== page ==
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Today is my birthday.  It also is the eighth month-i-versary of the day my beloved took his last breath.  If you've been following our journey, you know that Doug and I wondered and talked about self-love very often after he lost his penis to cancer.  Doug wondered whether he was enough - for me, for the world - and I wondered what it would take for both of us to embrace our new reality.

We believed that self-love was essential and, both of us being writers, we wanted to find an adjective that conveyed not only the relief that self-love would bring, but also the struggle that would be required if we were going to overcome the painful, negative, fearful thoughts that ran amok in our minds. We decided that nothing short of Absolute Self-Love would get us through, and we helped each other remember that self-love was an option on those days when despair or self-loathing seemed the only appropriate response to our circumstances.

So, today is my birthday...actually every day since Doug left me (physically) has been a birth day because I have chosen to continue living.  I have rebirthed myself over and over and over, and it has not been an easy choice.  Today I want to share some of the ways that I have shown absolute self-love to myself, some of which definitely do not match with a Google search on "self-love" but they have been essential to my survival.  

I'm sharing because honesty and openness about my journey helps me, not only to release painful energy but also to welcome loving energy and kinship with readers and friends who message me to let me know how my story touched them.  This first year without Doug is dedicated to my personal healing, and, as I heal I wish to help others heal as well.  So, on to my list.

Dr. Annie's Top 3 Acts of Absolute Self-Love

1.  I Gave Myself Permission To End My Life.

During Doug's illness, and especially when he was in at-home hospice care, I relished in every opportunity to shower him with affection and receive affection from him.  We were very open with each other about our thoughts and emotions, and although we tried our best to be present in each moment and not focus on his death, we both knew what was coming and we both grieved for me, knowing that I would have to continue on without him.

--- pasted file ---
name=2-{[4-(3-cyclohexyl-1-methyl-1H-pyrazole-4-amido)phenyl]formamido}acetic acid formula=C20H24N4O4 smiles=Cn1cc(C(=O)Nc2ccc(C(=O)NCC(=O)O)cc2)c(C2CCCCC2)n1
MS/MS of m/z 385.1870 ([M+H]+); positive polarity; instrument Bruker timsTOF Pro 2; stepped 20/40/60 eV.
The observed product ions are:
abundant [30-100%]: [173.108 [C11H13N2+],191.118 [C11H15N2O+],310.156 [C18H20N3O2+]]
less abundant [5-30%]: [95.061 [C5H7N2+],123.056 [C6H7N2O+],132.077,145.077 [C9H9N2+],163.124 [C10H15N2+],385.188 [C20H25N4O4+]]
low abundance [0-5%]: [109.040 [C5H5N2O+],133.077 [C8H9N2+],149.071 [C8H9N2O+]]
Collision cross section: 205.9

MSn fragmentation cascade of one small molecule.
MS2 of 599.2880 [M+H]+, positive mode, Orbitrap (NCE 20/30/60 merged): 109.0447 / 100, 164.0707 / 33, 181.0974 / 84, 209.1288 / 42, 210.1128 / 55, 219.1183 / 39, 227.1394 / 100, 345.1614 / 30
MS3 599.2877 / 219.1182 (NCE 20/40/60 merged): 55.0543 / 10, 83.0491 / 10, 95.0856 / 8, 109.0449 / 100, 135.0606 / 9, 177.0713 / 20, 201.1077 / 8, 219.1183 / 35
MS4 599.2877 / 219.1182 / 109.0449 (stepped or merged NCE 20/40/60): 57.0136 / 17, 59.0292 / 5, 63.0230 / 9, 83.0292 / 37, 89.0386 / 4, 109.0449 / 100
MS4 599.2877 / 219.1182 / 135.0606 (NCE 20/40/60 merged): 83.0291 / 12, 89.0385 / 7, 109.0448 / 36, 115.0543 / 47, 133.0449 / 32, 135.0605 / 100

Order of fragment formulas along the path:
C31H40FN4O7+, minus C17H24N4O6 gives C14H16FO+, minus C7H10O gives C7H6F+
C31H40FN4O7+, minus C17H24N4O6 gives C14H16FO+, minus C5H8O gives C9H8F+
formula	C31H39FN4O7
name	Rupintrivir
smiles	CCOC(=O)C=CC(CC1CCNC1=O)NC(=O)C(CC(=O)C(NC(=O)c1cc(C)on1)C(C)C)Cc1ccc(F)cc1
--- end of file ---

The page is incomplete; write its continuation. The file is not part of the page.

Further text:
One evening, after a very long and taxing day, I fell down the stairs when Doug was in the bathroom.  I remember uncontrollably sliding down the stairs, jamming my finger against a bookcase, and crying, "Ouch, ouch ouch!" with every step.  Through my tears, I called out "I'm okay!" because I didn't want Doug to hurt himself while trying to come help me.  He came anyway (of course he did), sat behind me on the top stair and held me while I let out wracking, devastated sobs.  

Sitting there with my dying husband holding me, knowing that his perfect blend of strength and tenderness would soon be gone, I honestly could envision ending my life after Doug died.  After a few moments, Doug stood up, helped me rise and took me into the bathroom where he dressed the bloody scrapes on my arms.  

Later, after Doug had fallen asleep, I took out my journal and gave myself permission, in writing, to end my life if I wanted to.  I promised to wait at least six months after he died, because if I did end my life I didn't want it to be a rash decision.   

How can permission for suicide be an act of self-love?  I considered it loving because by doing it I released myself from any sense of obligation to other people, or even to my sweet dog. I affirmed that I was only truly responsible for myself.  In other words, I freed myself from the illusion that I am responsible for other people's emotions, actions, and personal development, and I gave my attention to myself.